Don't press the red b-... Windows Insiders' rings hit by surprise Microsoft emission

That's 20H1 for you, 20H1 for you and 20H1 for you

Picture of a person's fist hitting an emergency red button

Someone at Microsoft has accidentally parked a buttock on the big red button, emitting a surprise build of next year's Windows 10 to Insiders.

We saw the build, 18947, turn up over lunch where we didn't expect it and a glance at social media indicated that we weren't the only ones choking on a burrito in surprise.

Build 18947 is a 20H1 version of Windows 10, due to appear in the first half of 2020. The last "official" release of the preview code was 18941, which was so breathtakingly dull that the Windows team clearly thought it was time to spice things up by a surprise dumping onto the disks of Windows Insiders.

And, to be clear, it is only Windows Insiders that are affected.

The alarming aspect is that this build appears to be slithering its way onto a substantial proportion of Windows Insider PCs, regardless of the testing ring. Fast Ring users, who live life on the edge, expect to receive 20H1 code while Slow Ring users are currently testing 19H2. Release Preview Ring users are supposed to be on 19H1 (the May 2019 Update) for early access to fixes and patches.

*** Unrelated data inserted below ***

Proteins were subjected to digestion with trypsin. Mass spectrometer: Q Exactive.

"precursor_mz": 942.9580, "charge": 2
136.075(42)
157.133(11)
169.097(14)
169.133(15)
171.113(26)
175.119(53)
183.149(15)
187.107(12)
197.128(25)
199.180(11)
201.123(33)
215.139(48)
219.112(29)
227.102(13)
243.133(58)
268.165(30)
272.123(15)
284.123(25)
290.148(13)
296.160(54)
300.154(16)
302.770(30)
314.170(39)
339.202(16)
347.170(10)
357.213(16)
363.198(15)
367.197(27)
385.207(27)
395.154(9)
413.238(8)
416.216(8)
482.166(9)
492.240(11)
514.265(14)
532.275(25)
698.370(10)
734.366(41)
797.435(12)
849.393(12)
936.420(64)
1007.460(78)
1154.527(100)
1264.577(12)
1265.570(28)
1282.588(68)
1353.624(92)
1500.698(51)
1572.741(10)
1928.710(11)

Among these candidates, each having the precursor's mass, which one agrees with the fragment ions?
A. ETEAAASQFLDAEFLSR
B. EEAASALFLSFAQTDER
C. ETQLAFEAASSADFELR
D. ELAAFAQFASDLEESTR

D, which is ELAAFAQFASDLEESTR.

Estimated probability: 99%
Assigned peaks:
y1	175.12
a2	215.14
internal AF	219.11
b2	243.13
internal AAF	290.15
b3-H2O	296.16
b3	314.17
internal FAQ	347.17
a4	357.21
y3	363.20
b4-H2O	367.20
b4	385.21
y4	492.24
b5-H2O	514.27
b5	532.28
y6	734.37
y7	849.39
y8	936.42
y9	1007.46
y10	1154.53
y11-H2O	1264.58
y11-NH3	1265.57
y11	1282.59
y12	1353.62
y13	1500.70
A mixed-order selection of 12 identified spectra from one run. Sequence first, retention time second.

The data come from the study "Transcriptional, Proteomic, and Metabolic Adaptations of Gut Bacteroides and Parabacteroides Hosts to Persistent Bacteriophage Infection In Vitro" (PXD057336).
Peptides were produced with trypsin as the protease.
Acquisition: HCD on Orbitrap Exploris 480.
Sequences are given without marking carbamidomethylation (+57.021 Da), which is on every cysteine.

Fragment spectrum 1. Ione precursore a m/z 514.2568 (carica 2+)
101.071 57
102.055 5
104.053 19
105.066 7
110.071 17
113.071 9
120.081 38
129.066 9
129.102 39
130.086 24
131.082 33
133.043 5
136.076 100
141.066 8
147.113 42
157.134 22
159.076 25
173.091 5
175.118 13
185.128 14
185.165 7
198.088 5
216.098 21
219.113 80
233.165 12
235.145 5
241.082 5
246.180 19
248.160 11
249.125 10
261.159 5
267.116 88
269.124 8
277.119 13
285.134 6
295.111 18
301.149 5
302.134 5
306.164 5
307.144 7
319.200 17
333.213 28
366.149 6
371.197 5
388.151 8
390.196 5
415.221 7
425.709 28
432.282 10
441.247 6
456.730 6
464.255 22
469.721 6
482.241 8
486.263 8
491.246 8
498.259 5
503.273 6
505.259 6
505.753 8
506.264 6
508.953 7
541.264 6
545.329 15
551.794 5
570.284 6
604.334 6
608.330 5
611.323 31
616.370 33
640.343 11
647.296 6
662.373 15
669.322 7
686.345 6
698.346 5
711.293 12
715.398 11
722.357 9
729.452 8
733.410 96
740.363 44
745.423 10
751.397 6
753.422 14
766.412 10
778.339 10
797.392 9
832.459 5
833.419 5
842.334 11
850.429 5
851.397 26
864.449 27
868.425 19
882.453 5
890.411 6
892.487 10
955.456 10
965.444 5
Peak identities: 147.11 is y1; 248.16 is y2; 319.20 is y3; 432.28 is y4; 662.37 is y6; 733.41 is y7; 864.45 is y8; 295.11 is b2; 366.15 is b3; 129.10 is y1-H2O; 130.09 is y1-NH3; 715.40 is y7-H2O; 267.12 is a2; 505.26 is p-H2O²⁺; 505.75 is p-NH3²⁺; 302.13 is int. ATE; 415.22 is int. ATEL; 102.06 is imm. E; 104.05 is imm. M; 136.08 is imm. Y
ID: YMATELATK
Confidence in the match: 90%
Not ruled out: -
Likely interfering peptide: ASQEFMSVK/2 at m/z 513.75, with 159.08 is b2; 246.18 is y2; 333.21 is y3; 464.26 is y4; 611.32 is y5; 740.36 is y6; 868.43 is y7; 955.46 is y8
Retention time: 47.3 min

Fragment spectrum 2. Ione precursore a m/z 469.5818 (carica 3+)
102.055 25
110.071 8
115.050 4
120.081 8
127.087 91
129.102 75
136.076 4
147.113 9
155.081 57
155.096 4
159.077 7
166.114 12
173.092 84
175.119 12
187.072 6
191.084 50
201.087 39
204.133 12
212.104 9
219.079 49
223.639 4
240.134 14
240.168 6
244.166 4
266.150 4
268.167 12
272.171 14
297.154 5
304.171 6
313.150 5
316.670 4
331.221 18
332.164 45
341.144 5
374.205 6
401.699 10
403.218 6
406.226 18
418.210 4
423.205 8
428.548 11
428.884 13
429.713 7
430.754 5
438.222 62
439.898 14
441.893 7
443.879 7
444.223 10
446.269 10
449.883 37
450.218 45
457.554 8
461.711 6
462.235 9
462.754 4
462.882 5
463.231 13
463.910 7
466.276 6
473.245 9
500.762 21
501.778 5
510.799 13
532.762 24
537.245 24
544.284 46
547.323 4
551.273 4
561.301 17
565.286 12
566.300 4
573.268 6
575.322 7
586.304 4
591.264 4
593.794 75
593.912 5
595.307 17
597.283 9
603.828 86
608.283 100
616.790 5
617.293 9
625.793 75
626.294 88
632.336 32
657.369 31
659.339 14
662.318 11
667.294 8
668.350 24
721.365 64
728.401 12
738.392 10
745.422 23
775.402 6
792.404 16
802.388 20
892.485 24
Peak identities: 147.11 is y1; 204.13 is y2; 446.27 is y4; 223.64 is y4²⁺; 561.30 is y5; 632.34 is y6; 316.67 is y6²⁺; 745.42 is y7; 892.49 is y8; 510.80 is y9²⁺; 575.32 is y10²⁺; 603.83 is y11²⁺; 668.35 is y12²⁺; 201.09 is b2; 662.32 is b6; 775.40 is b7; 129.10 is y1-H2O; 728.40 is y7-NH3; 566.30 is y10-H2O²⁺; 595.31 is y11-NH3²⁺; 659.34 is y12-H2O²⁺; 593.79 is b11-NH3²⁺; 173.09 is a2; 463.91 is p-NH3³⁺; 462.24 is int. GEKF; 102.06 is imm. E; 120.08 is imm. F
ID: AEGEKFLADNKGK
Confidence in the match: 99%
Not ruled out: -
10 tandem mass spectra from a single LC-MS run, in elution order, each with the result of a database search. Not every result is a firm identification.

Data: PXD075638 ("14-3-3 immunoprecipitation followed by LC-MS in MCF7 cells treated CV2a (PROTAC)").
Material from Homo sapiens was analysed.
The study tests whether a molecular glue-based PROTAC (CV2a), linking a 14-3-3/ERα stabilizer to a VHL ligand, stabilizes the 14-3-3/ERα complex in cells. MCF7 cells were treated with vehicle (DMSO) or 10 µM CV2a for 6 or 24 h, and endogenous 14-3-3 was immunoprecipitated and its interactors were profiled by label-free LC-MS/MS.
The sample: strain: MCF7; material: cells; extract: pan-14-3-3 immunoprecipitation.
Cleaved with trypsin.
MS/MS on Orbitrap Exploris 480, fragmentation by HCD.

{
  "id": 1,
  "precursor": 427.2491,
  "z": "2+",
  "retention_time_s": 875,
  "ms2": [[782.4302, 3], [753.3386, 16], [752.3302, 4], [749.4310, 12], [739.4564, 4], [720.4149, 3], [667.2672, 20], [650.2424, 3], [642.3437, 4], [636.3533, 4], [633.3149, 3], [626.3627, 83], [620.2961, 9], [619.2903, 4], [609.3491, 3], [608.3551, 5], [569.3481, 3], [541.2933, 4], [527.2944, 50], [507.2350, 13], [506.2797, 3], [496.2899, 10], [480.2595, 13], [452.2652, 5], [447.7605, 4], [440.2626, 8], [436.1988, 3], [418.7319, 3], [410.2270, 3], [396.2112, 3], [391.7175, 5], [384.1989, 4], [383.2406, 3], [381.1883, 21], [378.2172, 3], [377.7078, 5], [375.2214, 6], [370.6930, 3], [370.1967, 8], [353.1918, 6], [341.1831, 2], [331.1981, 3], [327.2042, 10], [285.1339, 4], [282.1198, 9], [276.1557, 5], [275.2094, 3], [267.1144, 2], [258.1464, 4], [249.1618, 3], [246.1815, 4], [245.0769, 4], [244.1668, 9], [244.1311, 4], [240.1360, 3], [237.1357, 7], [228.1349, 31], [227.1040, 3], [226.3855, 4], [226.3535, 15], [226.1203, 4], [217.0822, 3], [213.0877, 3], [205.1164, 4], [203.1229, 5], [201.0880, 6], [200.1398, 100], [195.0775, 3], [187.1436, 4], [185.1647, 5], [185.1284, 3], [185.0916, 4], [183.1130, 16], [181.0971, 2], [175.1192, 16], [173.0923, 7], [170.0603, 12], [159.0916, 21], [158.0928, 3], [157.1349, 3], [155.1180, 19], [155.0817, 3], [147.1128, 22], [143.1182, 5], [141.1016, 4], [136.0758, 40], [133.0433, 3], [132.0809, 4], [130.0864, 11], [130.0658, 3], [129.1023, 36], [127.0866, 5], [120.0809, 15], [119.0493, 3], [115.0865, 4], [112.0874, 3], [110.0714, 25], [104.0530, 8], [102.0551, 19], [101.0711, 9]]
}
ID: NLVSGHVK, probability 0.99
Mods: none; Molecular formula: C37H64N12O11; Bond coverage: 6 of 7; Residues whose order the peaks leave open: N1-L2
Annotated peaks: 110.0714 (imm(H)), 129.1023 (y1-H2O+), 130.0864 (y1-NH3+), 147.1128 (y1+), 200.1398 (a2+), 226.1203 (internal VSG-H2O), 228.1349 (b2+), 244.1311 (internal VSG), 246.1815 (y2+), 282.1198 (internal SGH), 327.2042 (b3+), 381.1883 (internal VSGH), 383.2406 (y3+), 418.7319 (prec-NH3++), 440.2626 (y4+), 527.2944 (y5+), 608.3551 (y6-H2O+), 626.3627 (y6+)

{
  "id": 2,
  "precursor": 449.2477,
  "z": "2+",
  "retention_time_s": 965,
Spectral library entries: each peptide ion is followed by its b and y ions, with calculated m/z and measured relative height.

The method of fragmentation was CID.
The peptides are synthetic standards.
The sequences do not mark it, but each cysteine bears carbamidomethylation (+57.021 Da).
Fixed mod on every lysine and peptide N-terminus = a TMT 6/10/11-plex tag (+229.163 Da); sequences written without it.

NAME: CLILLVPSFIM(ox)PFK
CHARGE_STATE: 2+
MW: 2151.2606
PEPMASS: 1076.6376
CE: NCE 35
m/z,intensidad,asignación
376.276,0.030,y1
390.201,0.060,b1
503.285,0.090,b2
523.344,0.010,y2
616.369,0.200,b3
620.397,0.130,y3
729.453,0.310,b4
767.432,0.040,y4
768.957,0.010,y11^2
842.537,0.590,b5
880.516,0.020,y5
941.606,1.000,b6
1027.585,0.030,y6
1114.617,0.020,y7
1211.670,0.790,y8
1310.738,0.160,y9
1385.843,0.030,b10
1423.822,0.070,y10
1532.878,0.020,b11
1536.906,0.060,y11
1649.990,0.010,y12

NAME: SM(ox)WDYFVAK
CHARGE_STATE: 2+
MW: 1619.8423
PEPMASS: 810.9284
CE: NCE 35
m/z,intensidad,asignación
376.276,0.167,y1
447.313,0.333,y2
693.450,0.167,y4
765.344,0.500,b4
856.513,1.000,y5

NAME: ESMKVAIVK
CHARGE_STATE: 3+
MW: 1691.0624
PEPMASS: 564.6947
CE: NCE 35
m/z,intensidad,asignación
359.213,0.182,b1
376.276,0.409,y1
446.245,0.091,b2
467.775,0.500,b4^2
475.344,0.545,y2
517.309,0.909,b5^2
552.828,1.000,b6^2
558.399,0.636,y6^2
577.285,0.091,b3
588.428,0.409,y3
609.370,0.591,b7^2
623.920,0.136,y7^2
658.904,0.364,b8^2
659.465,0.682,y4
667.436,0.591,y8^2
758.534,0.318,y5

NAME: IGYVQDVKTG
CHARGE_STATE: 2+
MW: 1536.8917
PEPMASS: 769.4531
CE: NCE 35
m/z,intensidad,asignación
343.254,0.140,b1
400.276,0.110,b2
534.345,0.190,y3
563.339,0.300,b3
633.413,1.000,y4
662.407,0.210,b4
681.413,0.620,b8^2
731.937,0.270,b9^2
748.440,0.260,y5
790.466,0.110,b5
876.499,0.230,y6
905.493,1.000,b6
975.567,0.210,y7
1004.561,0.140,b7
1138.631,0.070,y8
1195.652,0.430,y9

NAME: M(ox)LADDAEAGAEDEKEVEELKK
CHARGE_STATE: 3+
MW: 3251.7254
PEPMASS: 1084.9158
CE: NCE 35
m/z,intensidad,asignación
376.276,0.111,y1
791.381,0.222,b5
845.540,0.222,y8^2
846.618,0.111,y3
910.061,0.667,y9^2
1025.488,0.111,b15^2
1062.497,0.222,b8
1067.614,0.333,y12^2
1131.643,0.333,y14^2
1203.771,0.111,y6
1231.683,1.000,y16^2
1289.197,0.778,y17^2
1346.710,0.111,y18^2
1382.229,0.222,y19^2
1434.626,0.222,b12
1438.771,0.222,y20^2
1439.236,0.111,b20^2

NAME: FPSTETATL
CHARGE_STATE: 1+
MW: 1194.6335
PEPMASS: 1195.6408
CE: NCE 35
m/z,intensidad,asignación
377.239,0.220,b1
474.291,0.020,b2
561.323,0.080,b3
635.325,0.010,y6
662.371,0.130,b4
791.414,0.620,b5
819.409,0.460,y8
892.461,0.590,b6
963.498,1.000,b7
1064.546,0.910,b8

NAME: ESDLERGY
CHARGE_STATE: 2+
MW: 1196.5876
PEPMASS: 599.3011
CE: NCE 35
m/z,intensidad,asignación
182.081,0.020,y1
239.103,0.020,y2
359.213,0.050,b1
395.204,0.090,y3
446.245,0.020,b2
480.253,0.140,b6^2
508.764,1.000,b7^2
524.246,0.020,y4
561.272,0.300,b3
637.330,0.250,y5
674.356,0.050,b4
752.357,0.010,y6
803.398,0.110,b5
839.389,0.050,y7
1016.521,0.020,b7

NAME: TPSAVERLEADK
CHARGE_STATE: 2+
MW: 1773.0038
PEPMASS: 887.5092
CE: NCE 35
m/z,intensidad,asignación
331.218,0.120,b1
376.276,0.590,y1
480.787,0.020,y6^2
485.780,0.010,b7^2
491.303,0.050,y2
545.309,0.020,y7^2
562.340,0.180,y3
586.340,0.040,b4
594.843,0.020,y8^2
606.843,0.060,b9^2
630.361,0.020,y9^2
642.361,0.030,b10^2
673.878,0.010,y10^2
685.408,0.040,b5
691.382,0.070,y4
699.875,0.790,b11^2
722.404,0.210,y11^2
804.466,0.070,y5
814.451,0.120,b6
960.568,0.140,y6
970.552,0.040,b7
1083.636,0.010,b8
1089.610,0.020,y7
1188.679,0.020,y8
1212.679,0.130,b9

Now, in an impressive levelling of the playing field, Microsoft has decided to offer 20H1 to all Windows Insider rings.

To make matters worse, Windows Central's Zac Bowden reported that the code was a canary build, lacking even the internal testing run by Microsoft before a decision is made on whether the thing should be inflicted on lucky Windows Insiders.

While the team has maintained its usual radio silence over the problem (other than a terse "We're looking into it" from Windows Insider supremo Dona Sarkar), Windows Insiders should quickly hit pause to stop the code hitting (unless they fancy skipping onto the bleeding edge of Windows 10 development).

The Register asked Microsoft what the Windows gang was up to but, in a demonstration of the legendarily terrible communication for which the Windows Insider team is famed, were told the company wouldn't be commenting on the cock-up. ®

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